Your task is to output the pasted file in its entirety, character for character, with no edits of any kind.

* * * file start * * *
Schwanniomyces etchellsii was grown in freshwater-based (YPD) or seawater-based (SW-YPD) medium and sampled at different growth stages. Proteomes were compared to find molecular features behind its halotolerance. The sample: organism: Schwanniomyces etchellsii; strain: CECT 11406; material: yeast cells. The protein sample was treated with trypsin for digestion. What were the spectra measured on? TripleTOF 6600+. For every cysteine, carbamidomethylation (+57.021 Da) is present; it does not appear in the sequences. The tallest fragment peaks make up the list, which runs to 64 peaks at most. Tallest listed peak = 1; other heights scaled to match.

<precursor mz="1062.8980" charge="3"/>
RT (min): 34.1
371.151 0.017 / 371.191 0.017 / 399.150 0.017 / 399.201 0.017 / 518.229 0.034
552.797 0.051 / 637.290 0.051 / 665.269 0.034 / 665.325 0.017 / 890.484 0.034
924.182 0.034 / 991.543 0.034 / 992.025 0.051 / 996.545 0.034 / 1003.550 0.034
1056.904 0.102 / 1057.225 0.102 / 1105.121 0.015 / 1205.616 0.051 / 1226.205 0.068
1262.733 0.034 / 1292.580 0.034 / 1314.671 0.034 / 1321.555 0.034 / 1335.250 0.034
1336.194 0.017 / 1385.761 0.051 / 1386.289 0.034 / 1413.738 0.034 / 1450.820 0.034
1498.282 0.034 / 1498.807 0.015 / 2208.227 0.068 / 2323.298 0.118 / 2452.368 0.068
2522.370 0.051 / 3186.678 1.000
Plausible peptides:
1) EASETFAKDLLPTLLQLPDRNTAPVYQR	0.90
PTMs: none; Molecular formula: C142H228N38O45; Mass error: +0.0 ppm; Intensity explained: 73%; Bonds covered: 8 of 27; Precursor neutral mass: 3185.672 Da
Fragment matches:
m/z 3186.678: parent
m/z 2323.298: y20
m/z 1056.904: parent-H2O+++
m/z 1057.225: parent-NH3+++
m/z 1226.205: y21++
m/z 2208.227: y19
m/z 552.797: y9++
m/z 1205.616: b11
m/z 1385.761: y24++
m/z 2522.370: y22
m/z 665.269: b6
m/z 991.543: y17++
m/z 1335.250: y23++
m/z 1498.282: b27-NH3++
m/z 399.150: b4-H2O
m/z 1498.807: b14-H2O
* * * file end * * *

Schwanniomyces etchellsii was grown in freshwater-based (YPD) or seawater-based (SW-YPD) medium and sampled at different growth stages. Proteomes were compared to find molecular features behind its halotolerance. The sample: organism: Schwanniomyces etchellsii; strain: CECT 11406; material: yeast cells. The protein sample was treated with trypsin for digestion. What were the spectra measured on? TripleTOF 6600+. For every cysteine, carbamidomethylation (+57.021 Da) is present; it does not appear in the sequences. The tallest fragment peaks make up the list, which runs to 64 peaks at most. Tallest listed peak = 1; other heights scaled to match.

<precursor mz="1062.8980" charge="3"/>
RT (min): 34.1
371.151 0.017 / 371.191 0.017 / 399.150 0.017 / 399.201 0.017 / 518.229 0.034
552.797 0.051 / 637.290 0.051 / 665.269 0.034 / 665.325 0.017 / 890.484 0.034
924.182 0.034 / 991.543 0.034 / 992.025 0.051 / 996.545 0.034 / 1003.550 0.034
1056.904 0.102 / 1057.225 0.102 / 1105.121 0.015 / 1205.616 0.051 / 1226.205 0.068
1262.733 0.034 / 1292.580 0.034 / 1314.671 0.034 / 1321.555 0.034 / 1335.250 0.034
1336.194 0.017 / 1385.761 0.051 / 1386.289 0.034 / 1413.738 0.034 / 1450.820 0.034
1498.282 0.034 / 1498.807 0.015 / 2208.227 0.068 / 2323.298 0.118 / 2452.368 0.068
2522.370 0.051 / 3186.678 1.000
Plausible peptides:
1) EASETFAKDLLPTLLQLPDRNTAPVYQR	0.90
PTMs: none; Molecular formula: C142H228N38O45; Mass error: +0.0 ppm; Intensity explained: 73%; Bonds covered: 8 of 27; Precursor neutral mass: 3185.672 Da
Fragment matches:
m/z 3186.678: parent
m/z 2323.298: y20
m/z 1056.904: parent-H2O+++
m/z 1057.225: parent-NH3+++
m/z 1226.205: y21++
m/z 2208.227: y19
m/z 552.797: y9++
m/z 1205.616: b11
m/z 1385.761: y24++
m/z 2522.370: y22
m/z 665.269: b6
m/z 991.543: y17++
m/z 1335.250: y23++
m/z 1498.282: b27-NH3++
m/z 399.150: b4-H2O
m/z 1498.807: b14-H2O